Big storms in December along the Colorado/New Mexico border boosted snowpack in the southern part of the Arkansas Basin so even after 17 months of drought the basin is out in front of the rest of the state. The Rio Grande basin is not far behind which is good news since parts of the area were in extreme drought conditions during water year 2011. Statewide snowpack is sitting at 72%. The Colorado River basin — source for much of the water for the Metro Denver area is only at 71%. Thankfully there is a storm moving into Colorado today and tomorrow.
Here’s a report from Chris Woodka writing for The Pueblo Chieftain. From the article:
Colorado snowpack was listed at 73 percent Monday, and the Arkansas River basin was in the best shape at 81 percent of average. The Arkansas River basin is in its 17th month of severe drought, however, with little new snow in the mountains and precious little moisture on the plains. Flow conditions on the Arkansas River are below normal for the first time in more than a year, while precipitation in January was practically nonexistent. Pueblo recorded just 0.03 inches of precipitation, far below the 0.29 inches recorded last year and the average of 0.33 inches.
In the Colorado River basin, which Arkansas Valley users rely on for supplemental water imported via tunnels and ditches, the picture is even bleaker. The U.S. Drought Monitor now lists Western Colorado as abnormally dry, verging on a moderate drought. Snowfall moisture is at 72 percent, with moisture content in the mountains at 4-10 inches. At this time last year, many areas were beginning to build near-record snowpack. “March and April are coming, when we get most of the snow,” said Linda Hopkins, of the Pueblo office of the Bureau of Reclamation, which operates the Fryingpan-Arkansas Project.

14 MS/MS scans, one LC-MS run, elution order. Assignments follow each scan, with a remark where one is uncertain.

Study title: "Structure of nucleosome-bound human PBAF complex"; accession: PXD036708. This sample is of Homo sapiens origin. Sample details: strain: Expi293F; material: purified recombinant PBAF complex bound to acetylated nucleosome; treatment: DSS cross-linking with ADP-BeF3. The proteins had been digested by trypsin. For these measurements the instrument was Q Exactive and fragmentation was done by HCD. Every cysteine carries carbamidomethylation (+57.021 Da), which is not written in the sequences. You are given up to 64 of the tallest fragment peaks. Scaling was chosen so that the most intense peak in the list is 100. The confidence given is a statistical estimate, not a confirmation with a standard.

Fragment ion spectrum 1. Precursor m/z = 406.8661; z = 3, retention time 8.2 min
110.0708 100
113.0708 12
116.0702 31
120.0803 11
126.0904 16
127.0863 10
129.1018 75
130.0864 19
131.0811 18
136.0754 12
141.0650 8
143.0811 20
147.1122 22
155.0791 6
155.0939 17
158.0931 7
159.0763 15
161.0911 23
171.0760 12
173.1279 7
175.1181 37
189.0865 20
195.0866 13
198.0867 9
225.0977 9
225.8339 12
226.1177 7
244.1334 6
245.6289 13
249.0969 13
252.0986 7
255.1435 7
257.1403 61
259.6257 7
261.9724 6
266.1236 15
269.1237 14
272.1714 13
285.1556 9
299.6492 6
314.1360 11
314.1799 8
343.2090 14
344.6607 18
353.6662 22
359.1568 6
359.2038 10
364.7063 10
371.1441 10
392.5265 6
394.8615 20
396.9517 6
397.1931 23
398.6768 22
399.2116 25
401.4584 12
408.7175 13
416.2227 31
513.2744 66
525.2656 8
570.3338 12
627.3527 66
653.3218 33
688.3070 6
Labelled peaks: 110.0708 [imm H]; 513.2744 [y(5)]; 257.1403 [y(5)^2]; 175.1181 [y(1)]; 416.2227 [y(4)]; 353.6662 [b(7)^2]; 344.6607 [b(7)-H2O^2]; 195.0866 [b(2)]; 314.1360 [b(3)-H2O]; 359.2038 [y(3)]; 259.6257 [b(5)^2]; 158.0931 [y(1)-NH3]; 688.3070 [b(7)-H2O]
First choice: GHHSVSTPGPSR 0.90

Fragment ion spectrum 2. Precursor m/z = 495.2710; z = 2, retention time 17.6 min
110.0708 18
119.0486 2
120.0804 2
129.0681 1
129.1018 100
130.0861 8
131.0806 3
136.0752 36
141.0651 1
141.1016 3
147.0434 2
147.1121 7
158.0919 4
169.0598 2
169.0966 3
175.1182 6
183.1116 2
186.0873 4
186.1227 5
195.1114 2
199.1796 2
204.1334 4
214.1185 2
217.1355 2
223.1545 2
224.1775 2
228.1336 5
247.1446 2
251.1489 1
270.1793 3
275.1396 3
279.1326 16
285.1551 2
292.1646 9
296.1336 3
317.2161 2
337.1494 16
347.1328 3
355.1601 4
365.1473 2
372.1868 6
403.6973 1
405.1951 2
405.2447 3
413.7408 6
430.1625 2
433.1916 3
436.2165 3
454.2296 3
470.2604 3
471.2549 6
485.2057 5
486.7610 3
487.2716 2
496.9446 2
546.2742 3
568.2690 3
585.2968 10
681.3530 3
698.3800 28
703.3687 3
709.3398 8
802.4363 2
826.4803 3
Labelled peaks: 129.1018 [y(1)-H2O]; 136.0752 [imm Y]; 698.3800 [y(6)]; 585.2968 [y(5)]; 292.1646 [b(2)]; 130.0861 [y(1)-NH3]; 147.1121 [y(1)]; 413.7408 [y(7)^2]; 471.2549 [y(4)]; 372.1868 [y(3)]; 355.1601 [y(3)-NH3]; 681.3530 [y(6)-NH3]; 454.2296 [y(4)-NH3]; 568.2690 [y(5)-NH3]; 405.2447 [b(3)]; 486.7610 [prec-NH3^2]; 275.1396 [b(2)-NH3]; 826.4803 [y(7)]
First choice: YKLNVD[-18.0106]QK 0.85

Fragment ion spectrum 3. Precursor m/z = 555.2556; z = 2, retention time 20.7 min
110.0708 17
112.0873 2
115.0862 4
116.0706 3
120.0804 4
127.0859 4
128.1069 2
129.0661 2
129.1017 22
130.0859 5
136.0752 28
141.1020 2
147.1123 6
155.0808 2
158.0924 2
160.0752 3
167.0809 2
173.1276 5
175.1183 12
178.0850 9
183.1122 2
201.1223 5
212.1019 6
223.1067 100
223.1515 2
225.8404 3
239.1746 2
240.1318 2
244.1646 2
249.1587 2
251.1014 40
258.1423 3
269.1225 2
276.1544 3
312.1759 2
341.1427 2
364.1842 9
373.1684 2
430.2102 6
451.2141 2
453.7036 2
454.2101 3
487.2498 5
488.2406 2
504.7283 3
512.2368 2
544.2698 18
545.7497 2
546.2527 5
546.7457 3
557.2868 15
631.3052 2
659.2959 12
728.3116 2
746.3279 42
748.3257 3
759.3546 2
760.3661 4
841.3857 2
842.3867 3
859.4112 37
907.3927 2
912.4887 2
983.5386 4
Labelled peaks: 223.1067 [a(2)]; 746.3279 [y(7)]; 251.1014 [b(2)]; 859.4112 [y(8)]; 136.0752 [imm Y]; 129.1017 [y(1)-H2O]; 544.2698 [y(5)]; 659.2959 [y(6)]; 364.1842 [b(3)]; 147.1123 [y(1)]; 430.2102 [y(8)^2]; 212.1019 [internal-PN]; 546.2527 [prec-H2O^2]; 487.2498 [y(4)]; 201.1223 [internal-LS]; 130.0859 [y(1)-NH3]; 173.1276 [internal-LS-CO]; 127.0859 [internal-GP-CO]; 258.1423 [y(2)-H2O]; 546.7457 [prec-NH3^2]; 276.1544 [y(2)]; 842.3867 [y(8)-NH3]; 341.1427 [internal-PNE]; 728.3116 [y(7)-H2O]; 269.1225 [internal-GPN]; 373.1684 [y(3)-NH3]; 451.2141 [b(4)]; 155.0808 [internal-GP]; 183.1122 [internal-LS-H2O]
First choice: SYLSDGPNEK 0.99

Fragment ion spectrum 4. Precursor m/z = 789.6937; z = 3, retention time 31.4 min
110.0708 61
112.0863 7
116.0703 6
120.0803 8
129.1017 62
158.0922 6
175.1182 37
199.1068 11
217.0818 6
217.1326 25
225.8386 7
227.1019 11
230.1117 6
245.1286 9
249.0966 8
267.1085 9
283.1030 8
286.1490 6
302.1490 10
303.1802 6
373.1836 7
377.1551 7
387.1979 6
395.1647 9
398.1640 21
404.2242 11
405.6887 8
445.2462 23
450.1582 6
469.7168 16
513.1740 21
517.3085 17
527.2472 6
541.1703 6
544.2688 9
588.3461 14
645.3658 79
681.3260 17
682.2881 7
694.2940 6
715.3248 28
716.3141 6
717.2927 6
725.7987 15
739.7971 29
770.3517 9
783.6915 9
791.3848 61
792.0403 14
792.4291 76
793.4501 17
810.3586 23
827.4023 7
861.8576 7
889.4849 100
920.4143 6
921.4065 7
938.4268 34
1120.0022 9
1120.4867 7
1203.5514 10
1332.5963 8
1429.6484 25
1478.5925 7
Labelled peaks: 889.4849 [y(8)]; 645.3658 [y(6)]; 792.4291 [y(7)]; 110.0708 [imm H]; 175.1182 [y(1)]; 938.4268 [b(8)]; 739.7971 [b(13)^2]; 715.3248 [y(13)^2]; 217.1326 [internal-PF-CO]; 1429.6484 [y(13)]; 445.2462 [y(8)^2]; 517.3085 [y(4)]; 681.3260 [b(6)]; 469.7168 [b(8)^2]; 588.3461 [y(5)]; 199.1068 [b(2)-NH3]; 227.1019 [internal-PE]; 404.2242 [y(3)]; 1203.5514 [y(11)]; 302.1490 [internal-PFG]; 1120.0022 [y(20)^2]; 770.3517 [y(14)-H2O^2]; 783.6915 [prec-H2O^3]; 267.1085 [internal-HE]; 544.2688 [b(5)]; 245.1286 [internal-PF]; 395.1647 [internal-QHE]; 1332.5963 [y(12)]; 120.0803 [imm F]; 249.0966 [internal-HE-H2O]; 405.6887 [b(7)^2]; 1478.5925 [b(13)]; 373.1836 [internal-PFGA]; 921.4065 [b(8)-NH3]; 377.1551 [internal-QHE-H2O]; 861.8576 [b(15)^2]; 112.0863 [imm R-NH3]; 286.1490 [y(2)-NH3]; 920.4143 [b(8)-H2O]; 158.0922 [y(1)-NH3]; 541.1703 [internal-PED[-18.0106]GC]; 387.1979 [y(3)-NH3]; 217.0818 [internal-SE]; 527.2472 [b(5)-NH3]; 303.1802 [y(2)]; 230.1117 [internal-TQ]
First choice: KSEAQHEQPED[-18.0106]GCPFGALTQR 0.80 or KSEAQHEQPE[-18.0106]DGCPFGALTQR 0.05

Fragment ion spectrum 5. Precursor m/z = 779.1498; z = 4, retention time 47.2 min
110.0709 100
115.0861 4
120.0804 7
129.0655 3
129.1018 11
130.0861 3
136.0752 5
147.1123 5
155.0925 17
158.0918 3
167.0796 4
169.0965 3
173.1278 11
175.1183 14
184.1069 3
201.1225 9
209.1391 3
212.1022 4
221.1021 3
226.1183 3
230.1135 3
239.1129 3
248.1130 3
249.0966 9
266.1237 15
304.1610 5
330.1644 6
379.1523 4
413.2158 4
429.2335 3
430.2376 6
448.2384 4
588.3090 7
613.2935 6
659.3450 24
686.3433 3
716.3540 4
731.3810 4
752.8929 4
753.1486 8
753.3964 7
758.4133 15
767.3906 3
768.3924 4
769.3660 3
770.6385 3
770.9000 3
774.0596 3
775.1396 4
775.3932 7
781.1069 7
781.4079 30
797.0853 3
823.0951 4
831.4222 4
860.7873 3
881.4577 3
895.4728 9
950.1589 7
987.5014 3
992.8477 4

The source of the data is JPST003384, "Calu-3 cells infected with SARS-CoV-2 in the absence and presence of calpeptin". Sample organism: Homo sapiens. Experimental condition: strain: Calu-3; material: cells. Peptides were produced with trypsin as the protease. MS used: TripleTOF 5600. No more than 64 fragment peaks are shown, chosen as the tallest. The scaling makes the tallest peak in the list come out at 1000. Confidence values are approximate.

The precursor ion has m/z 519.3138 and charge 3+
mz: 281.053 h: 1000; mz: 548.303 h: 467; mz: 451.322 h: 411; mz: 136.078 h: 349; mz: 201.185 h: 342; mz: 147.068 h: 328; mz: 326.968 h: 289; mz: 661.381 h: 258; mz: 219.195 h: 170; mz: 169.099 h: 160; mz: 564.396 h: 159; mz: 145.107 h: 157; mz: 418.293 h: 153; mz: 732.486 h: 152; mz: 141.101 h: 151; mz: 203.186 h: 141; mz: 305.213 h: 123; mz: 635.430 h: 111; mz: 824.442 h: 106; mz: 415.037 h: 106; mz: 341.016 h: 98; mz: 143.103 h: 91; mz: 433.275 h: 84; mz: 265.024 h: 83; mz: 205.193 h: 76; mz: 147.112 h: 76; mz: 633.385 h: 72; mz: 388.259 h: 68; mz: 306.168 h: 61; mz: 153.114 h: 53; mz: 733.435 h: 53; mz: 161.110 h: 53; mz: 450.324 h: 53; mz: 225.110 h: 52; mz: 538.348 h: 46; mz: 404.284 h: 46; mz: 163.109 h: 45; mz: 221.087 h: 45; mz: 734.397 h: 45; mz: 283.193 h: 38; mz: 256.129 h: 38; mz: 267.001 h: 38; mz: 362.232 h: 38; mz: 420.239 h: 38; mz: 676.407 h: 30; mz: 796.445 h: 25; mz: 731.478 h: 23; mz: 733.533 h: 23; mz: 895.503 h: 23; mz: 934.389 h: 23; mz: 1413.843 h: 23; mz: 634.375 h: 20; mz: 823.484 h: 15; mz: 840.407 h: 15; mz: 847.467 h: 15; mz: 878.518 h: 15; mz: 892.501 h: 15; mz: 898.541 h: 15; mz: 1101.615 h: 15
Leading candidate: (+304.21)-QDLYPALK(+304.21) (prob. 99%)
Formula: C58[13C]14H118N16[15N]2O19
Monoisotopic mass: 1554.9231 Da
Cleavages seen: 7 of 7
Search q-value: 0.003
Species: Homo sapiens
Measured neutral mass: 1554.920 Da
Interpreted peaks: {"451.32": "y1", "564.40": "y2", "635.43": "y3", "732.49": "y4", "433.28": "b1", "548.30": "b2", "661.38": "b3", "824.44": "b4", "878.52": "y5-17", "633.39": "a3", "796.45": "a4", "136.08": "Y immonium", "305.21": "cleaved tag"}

The Front Range benefits from spending associated with the fishing industry, for example, by as much as 57 percent, even though fishing takes place largely in the streams, rivers, lakes and reservoirs of the headwater counties.
The economic impact of fishing in the Colorado River Drainage headwaters counties — Routt, Grand, Eagle, Pitkin and Gunnison counties — equates to about 14 percent of the overall fishing expenditures. The remainder is attributed to other parts of Colorado.
And it’s important to note, the sport of fishing like other river recreation that attracts tourism to the state has minimal consumptive water use (water taken from rivers and never returned), the study emphasizes.
Snow-making for skiing, for example, has about 20 percent consumptive water use; transmountain water diversions are 100 percent consumptive.
“Colorado is continuing to look to the headwaters for growth; our message is you cannot dry up your headwater counties,” said Grand County Commissioner James Newberry, who is the chair of the Northwest Colorado Council of Governments Water Quality and Quantity Committee and the vice chair of the Colorado River Water Conservation District.